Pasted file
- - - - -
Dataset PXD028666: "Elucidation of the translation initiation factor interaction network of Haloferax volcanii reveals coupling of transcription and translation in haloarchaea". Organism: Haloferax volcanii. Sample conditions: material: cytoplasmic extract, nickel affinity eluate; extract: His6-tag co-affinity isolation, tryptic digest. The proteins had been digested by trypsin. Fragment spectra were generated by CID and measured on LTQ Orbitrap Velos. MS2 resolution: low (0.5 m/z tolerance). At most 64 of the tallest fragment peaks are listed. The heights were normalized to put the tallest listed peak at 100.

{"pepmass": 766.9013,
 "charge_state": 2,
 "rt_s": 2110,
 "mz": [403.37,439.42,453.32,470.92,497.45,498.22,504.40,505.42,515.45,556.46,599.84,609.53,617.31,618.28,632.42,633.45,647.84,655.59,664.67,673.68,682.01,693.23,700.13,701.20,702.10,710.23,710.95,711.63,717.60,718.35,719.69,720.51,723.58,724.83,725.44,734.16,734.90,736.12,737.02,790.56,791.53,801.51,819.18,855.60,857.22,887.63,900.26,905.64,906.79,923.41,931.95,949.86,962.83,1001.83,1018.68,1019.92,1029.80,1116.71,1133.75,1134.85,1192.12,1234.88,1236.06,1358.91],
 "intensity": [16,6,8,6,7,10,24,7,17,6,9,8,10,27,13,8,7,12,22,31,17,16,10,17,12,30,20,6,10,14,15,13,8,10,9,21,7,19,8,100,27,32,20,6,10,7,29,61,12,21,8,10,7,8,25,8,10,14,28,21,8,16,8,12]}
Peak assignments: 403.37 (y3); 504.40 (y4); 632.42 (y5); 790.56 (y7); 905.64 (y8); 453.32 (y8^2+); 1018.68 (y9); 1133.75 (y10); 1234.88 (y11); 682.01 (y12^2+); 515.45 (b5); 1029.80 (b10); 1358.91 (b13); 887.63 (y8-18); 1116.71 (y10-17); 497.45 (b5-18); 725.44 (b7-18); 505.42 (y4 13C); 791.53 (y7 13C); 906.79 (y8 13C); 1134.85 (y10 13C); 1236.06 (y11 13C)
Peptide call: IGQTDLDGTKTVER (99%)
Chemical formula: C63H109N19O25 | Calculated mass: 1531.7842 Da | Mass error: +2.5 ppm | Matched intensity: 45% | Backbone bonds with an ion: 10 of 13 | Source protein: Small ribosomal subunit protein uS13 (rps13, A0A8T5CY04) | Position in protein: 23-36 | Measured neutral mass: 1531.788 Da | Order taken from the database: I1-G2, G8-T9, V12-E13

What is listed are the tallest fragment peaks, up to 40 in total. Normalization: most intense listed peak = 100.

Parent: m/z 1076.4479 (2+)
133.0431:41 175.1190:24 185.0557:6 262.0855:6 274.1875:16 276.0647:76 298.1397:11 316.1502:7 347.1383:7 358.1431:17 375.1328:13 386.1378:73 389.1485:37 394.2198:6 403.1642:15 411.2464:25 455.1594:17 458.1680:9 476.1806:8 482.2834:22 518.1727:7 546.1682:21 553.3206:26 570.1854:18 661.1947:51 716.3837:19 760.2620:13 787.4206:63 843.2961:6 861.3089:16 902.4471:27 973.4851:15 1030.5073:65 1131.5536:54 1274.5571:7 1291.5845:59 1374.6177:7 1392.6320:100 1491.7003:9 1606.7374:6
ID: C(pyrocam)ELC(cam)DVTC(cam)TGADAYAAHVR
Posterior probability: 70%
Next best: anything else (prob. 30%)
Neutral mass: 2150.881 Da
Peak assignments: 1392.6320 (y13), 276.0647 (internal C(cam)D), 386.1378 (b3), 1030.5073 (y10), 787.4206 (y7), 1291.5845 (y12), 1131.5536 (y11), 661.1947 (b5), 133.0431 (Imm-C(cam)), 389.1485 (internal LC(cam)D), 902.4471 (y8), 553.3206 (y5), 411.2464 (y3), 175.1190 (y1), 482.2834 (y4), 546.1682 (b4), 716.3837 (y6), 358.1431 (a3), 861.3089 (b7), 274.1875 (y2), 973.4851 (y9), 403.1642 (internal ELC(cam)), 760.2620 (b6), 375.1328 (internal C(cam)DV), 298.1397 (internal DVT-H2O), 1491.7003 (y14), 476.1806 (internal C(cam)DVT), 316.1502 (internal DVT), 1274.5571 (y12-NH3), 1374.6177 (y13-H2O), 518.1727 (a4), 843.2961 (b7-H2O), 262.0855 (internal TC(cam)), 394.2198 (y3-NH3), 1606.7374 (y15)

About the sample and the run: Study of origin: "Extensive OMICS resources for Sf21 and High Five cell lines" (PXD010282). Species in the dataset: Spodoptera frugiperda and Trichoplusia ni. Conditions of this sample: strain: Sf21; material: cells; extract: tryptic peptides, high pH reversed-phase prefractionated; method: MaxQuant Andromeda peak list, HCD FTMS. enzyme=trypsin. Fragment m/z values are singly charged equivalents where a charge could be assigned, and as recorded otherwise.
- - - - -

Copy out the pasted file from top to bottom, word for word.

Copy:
Dataset PXD028666: "Elucidation of the translation initiation factor interaction network of Haloferax volcanii reveals coupling of transcription and translation in haloarchaea". Organism: Haloferax volcanii. Sample conditions: material: cytoplasmic extract, nickel affinity eluate; extract: His6-tag co-affinity isolation, tryptic digest. The proteins had been digested by trypsin. Fragment spectra were generated by CID and measured on LTQ Orbitrap Velos. MS2 resolution: low (0.5 m/z tolerance). At most 64 of the tallest fragment peaks are listed. The heights were normalized to put the tallest listed peak at 100.

{"pepmass": 766.9013,
 "charge_state": 2,
 "rt_s": 2110,
 "mz": [403.37,439.42,453.32,470.92,497.45,498.22,504.40,505.42,515.45,556.46,599.84,609.53,617.31,618.28,632.42,633.45,647.84,655.59,664.67,673.68,682.01,693.23,700.13,701.20,702.10,710.23,710.95,711.63,717.60,718.35,719.69,720.51,723.58,724.83,725.44,734.16,734.90,736.12,737.02,790.56,791.53,801.51,819.18,855.60,857.22,887.63,900.26,905.64,906.79,923.41,931.95,949.86,962.83,1001.83,1018.68,1019.92,1029.80,1116.71,1133.75,1134.85,1192.12,1234.88,1236.06,1358.91],
 "intensity": [16,6,8,6,7,10,24,7,17,6,9,8,10,27,13,8,7,12,22,31,17,16,10,17,12,30,20,6,10,14,15,13,8,10,9,21,7,19,8,100,27,32,20,6,10,7,29,61,12,21,8,10,7,8,25,8,10,14,28,21,8,16,8,12]}
Peak assignments: 403.37 (y3); 504.40 (y4); 632.42 (y5); 790.56 (y7); 905.64 (y8); 453.32 (y8^2+); 1018.68 (y9); 1133.75 (y10); 1234.88 (y11); 682.01 (y12^2+); 515.45 (b5); 1029.80 (b10); 1358.91 (b13); 887.63 (y8-18); 1116.71 (y10-17); 497.45 (b5-18); 725.44 (b7-18); 505.42 (y4 13C); 791.53 (y7 13C); 906.79 (y8 13C); 1134.85 (y10 13C); 1236.06 (y11 13C)
Peptide call: IGQTDLDGTKTVER (99%)
Chemical formula: C63H109N19O25 | Calculated mass: 1531.7842 Da | Mass error: +2.5 ppm | Matched intensity: 45% | Backbone bonds with an ion: 10 of 13 | Source protein: Small ribosomal subunit protein uS13 (rps13, A0A8T5CY04) | Position in protein: 23-36 | Measured neutral mass: 1531.788 Da | Order taken from the database: I1-G2, G8-T9, V12-E13

What is listed are the tallest fragment peaks, up to 40 in total. Normalization: most intense listed peak = 100.

Parent: m/z 1076.4479 (2+)
133.0431:41 175.1190:24 185.0557:6 262.0855:6 274.1875:16 276.0647:76 298.1397:11 316.1502:7 347.1383:7 358.1431:17 375.1328:13 386.1378:73 389.1485:37 394.2198:6 403.1642:15 411.2464:25 455.1594:17 458.1680:9 476.1806:8 482.2834:22 518.1727:7 546.1682:21 553.3206:26 570.1854:18 661.1947:51 716.3837:19 760.2620:13 787.4206:63 843.2961:6 861.3089:16 902.4471:27 973.4851:15 1030.5073:65 1131.5536:54 1274.5571:7 1291.5845:59 1374.6177:7 1392.6320:100 1491.7003:9 1606.7374:6
ID: C(pyrocam)ELC(cam)DVTC(cam)TGADAYAAHVR
Posterior probability: 70%
Next best: anything else (prob. 30%)
Neutral mass: 2150.881 Da
Peak assignments: 1392.6320 (y13), 276.0647 (internal C(cam)D), 386.1378 (b3), 1030.5073 (y10), 787.4206 (y7), 1291.5845 (y12), 1131.5536 (y11), 661.1947 (b5), 133.0431 (Imm-C(cam)), 389.1485 (internal LC(cam)D), 902.4471 (y8), 553.3206 (y5), 411.2464 (y3), 175.1190 (y1), 482.2834 (y4), 546.1682 (b4), 716.3837 (y6), 358.1431 (a3), 861.3089 (b7), 274.1875 (y2), 973.4851 (y9), 403.1642 (internal ELC(cam)), 760.2620 (b6), 375.1328 (internal C(cam)DV), 298.1397 (internal DVT-H2O), 1491.7003 (y14), 476.1806 (internal C(cam)DVT), 316.1502 (internal DVT), 1274.5571 (y12-NH3), 1374.6177 (y13-H2O), 518.1727 (a4), 843.2961 (b7-H2O), 262.0855 (internal TC(cam)), 394.2198 (y3-NH3), 1606.7374 (y15)

About the sample and the run: Study of origin: "Extensive OMICS resources for Sf21 and High Five cell lines" (PXD010282). Species in the dataset: Spodoptera frugiperda and Trichoplusia ni. Conditions of this sample: strain: Sf21; material: cells; extract: tryptic peptides, high pH reversed-phase prefractionated; method: MaxQuant Andromeda peak list, HCD FTMS. enzyme=trypsin. Fragment m/z values are singly charged equivalents where a charge could be assigned, and as recorded otherwise.